I’m going to go “out on a limb” here, and suggest that this is true for far more conditions than Autism. In fact, I would expect it to generally be the case whether those conditions were genetic or strictly behavioral in nature.

What makes all of this worse is, not all parents are even highly intelligent, much less—even among those who are relatively intelligent—specialists in the “handling and care of” those who would be considered “abnormal” by society at large (or the specific communities responsible for designating them so). This at least suggests that the folks dealing with such children, are going to spend a great deal of time puzzling over what approach(es) will work to help their children to have successful lives.

Now you might be tempted to think that the above statement, I.e. “puzzling over what approach(es) will work to help their children to have successful lives,” translates to, “making their children behave in socially acceptable and appropriate ways in public now.” If you do believe that, allow me to assure you that you’re mistaken.

I have long held the belief  that, “When doing things properly, parents aren’t raising children, they’re raising adults.” That means that what all parents should be concerned about, is who their children turn out to be in the long run.

That doesn’t mean we don’t have both a need and a responsibility to keep our children “in check and out of trouble” as children, but that our ultimate goal ought to be to teach them what it means to be good and responsible adults.

It’s important to realize that this process may not look as expected—most particularly if the child is, say, Autistic.

By way of example, none of my older children were allowed large amounts of “screen time.” My youngest however, does get more than most would count acceptable or correct. Why? Well, because the youngest has major issues with “lingual delay” in various regards.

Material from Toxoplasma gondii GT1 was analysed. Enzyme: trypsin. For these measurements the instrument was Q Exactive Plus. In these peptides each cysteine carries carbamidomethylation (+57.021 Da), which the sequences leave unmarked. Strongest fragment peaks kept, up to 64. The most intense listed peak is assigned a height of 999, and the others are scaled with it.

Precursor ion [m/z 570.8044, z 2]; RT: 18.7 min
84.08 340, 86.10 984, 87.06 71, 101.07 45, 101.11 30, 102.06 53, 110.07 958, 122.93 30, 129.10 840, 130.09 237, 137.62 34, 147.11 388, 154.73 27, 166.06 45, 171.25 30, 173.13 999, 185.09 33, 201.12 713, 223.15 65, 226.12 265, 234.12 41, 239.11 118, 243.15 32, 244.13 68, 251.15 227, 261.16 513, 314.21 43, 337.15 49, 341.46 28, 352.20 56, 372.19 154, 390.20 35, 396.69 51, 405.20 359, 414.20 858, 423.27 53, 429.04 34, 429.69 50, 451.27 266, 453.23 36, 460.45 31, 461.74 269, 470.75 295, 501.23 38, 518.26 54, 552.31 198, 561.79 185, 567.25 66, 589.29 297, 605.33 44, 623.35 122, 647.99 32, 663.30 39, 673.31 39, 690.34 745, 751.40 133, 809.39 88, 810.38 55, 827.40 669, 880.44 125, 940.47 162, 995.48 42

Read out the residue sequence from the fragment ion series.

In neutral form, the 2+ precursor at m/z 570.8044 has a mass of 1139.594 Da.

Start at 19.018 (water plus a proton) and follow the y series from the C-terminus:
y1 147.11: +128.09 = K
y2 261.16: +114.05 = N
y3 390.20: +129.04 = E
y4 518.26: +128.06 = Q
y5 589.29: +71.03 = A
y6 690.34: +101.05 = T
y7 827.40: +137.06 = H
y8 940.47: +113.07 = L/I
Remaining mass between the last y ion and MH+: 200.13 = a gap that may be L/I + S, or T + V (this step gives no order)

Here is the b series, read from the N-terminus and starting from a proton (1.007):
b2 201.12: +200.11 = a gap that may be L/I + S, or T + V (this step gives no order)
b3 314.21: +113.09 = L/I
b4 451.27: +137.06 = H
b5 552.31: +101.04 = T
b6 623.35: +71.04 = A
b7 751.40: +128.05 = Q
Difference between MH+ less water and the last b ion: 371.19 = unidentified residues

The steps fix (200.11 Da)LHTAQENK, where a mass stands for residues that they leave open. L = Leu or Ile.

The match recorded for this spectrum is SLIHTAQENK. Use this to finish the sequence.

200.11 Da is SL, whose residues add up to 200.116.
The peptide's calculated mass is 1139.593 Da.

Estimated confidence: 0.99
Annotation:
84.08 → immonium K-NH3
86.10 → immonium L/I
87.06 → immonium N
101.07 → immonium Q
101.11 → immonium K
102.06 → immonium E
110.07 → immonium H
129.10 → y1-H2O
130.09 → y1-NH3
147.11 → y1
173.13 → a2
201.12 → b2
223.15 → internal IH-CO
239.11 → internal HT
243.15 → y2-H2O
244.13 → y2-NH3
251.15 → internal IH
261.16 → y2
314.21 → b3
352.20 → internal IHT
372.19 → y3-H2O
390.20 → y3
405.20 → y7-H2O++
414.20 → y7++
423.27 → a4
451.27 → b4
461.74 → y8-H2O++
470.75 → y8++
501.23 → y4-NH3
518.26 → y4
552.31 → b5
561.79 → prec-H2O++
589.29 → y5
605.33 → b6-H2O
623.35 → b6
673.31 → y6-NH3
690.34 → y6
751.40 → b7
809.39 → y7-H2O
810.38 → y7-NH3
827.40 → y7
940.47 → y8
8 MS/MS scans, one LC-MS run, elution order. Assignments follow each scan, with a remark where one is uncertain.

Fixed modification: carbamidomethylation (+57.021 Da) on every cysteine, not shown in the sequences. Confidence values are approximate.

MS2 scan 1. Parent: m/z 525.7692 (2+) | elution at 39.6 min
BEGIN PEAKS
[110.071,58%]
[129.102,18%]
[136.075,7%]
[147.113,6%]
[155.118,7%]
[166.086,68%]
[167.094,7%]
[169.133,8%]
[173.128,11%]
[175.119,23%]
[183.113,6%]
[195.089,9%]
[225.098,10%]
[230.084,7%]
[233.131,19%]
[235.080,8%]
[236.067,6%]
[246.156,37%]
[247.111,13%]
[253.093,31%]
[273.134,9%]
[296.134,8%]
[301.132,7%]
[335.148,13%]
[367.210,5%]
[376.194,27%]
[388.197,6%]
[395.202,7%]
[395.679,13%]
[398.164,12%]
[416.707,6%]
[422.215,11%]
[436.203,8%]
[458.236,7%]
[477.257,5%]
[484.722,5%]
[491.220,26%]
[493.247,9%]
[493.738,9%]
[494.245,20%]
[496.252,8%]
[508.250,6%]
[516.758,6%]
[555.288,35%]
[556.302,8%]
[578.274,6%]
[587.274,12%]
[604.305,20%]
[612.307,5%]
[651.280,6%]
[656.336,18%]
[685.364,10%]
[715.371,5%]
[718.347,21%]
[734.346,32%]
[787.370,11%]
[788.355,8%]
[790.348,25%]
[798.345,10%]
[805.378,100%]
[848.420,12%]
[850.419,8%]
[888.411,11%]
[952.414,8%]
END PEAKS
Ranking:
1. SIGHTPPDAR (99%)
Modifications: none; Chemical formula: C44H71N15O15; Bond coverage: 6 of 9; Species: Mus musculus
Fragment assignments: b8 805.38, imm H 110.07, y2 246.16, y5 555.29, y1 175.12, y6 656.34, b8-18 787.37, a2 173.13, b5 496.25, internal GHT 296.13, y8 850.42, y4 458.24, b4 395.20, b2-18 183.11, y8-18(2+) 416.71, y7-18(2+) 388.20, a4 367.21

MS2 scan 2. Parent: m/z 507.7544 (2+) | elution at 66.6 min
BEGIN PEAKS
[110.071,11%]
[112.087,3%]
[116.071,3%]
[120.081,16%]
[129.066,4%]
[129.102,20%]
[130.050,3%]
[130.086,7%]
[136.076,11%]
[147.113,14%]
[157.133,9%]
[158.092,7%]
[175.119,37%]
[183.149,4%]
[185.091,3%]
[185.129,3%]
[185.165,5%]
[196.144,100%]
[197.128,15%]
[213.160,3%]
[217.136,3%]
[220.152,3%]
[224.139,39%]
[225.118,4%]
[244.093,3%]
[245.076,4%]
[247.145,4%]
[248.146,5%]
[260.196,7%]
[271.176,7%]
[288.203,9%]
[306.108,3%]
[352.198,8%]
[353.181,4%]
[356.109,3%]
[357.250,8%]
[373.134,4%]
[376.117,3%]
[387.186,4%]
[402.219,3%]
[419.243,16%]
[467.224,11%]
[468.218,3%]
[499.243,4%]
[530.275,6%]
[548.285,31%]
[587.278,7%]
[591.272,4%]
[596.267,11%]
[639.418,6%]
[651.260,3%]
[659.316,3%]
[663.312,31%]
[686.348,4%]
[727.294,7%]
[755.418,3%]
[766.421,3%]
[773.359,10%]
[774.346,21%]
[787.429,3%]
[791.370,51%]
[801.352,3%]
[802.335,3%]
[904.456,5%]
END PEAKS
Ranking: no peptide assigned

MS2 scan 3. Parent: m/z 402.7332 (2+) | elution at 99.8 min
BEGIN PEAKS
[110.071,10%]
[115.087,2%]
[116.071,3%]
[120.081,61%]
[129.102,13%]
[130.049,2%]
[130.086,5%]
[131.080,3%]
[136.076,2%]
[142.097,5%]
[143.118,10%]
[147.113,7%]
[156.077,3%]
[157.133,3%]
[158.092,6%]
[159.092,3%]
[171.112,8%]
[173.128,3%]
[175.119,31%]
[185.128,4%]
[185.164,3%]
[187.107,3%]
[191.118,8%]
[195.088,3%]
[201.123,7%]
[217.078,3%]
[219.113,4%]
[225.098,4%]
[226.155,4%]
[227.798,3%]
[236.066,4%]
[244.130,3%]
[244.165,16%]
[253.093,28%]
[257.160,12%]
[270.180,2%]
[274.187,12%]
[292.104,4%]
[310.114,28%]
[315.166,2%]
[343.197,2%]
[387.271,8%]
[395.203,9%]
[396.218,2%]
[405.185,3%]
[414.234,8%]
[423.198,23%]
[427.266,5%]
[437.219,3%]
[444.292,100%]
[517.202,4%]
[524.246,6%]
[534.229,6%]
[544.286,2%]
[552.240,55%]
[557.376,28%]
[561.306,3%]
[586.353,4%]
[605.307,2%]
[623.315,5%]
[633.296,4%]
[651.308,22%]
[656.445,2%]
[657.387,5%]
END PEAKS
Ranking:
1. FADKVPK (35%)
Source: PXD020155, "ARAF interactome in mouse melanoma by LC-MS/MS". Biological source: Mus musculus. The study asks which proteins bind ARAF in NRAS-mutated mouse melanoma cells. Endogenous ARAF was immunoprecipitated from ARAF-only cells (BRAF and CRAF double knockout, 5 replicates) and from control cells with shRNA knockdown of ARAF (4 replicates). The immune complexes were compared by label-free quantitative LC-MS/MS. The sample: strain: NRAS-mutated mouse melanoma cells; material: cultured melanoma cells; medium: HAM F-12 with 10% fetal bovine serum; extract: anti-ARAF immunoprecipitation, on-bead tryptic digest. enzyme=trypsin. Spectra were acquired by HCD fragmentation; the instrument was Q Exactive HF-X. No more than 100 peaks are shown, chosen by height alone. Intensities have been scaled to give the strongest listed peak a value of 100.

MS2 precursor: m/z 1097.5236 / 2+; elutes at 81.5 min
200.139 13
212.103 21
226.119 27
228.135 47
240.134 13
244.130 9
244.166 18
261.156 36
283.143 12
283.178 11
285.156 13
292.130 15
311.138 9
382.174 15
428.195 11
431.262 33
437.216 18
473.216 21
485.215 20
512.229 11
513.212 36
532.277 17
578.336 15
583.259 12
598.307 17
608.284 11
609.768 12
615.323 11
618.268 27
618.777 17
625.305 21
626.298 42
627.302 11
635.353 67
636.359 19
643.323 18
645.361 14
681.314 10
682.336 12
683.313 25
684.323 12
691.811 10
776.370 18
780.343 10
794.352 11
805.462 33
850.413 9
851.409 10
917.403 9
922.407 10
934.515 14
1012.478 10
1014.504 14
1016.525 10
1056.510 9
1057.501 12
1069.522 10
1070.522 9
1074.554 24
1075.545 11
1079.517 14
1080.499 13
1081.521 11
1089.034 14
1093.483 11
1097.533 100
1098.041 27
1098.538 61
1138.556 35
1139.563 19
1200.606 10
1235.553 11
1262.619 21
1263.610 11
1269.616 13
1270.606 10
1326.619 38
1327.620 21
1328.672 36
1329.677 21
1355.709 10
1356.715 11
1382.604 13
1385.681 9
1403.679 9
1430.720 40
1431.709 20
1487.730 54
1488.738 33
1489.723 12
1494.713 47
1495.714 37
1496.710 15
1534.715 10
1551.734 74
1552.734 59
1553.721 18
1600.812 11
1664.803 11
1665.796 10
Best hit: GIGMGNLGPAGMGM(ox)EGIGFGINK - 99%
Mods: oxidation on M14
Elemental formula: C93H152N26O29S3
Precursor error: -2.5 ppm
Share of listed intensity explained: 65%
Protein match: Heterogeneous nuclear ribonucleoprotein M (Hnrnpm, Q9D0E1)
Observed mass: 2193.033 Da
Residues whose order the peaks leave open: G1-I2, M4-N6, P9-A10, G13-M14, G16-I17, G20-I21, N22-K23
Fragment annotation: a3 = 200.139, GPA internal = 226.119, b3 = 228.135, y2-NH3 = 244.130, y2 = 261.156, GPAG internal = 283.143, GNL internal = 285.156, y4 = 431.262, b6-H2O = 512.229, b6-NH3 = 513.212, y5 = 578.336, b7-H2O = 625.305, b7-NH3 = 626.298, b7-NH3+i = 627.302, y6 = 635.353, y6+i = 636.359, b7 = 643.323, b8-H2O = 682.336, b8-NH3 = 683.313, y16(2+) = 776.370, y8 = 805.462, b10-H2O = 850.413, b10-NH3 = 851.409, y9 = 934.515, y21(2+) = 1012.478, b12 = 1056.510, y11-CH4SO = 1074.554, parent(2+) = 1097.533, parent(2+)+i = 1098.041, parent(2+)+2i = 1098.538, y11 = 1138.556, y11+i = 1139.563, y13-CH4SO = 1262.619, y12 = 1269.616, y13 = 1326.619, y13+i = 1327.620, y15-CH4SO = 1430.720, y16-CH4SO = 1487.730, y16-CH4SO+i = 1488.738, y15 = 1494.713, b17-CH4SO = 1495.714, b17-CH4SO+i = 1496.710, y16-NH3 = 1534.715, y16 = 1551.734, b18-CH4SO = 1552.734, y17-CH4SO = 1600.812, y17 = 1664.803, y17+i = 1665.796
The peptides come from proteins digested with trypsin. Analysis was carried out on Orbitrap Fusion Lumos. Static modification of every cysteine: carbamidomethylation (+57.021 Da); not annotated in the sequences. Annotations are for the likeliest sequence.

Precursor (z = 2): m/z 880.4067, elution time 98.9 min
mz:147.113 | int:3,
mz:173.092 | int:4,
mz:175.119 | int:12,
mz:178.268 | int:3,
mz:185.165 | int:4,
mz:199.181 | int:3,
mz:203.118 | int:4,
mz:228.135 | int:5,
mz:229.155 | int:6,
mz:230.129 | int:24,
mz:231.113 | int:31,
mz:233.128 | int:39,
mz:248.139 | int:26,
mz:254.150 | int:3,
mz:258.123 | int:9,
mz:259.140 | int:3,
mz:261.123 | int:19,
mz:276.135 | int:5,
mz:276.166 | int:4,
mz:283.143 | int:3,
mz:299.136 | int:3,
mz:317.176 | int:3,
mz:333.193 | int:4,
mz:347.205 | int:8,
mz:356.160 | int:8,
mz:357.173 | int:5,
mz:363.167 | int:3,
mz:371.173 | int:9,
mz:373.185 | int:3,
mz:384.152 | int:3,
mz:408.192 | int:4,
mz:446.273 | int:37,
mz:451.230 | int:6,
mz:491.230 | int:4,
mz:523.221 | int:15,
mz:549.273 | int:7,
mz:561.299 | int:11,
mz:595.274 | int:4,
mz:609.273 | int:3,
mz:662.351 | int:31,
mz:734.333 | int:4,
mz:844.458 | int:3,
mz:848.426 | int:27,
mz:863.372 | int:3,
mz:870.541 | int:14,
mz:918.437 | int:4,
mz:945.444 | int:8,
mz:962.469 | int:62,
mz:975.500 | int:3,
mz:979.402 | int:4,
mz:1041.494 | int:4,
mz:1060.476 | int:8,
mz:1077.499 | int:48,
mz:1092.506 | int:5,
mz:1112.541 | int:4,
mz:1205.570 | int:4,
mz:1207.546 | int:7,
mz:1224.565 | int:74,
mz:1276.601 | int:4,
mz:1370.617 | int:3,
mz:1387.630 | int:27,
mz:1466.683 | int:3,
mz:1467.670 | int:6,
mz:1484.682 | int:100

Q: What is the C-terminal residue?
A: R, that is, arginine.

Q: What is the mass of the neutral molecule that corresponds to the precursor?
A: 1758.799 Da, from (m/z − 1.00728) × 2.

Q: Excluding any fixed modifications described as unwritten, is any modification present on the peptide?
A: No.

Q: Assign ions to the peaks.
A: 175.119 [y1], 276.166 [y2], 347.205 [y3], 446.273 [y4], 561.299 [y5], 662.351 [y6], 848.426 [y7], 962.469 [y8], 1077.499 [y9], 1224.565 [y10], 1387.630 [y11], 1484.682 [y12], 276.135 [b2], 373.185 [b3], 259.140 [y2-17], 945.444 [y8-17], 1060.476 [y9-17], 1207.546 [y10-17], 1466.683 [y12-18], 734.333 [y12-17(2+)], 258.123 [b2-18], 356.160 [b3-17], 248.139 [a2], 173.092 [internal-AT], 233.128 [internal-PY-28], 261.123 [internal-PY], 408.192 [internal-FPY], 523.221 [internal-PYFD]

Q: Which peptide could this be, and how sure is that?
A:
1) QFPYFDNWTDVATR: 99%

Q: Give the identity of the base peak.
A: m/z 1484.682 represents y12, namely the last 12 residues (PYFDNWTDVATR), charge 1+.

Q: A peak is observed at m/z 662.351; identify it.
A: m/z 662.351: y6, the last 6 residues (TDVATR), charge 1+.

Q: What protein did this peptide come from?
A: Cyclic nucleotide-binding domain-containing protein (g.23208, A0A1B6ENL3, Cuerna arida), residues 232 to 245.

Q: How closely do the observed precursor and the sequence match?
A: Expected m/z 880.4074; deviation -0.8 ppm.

I’m not what one would consider a “super conversational” person to begin with; further, I’d be the first to acknowledge that I don’t tend to be conversant in a great deal of the “language of the day” (somewhat on purpose). I generally understand when people use it, but don’t tend to do so myself. As such, if I want my child to understand and know how to respond to others, I have to somewhat, “count on others” to help with that process.

You may think actual interactions to be better, but in reality, “screen time” works better, as I can somewhat control to what he is exposed, and talk to him about the parts that are problematic without upsetting folks.

What’s the point of all that I’ve said up to now? Well, it’s that a good many people would look at my “parenting style” and find me wanting based on what they see me to be doing and how my child behaves at present. In this, I’m sure I’m far from alone.

Sometimes the “problem” perceived is unconventional parenting, sometimes it’s that the parent or parents is or are struggling to figure out what methods to use when dealing with their “unconventional child or children.”

I wanted to take a moment to look at this from a “different angle,” too.

For those parents out there who are at their wit’s end dealing with “problem children,” you need to know that you are not (by necessity at least) “bad parents.”

A quick anecdote, and I’ll call this piece complete.

I was in one of my son’s favorite “play places” here in my local area. While there, I saw a child that displayed many hallmarks of mild to lightly moderate Autism (maybe even more “moderate” than was easily recognizable). I have become acutely aware of such children since dealing with my son. I watched him for a time, to be sure of what I was seeing.

After a time (more than half an hour, probably more than an hour), I politely inquired of the mother as to whether or not the young man (around two years of age) had been diagnosed Autistic.

His mother looked almost shocked, and said something I assume was intended to assuage my concern (I wasn’t concerned, just curious). I watched as she and—I assume—her husband worked to corral the young man I watched him do many of the things my own son had done at his age (and before I knew how to deal with him). And I came to realize, they probably were regular recipients of at least disapproving stares, based on the behavior of their son.

To them, I wanted to say, had I felt able, “You are not bad parents.”

Thanks for reading, and may your time be good.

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Symptoms Your Expecatations vs His Behavior – Autism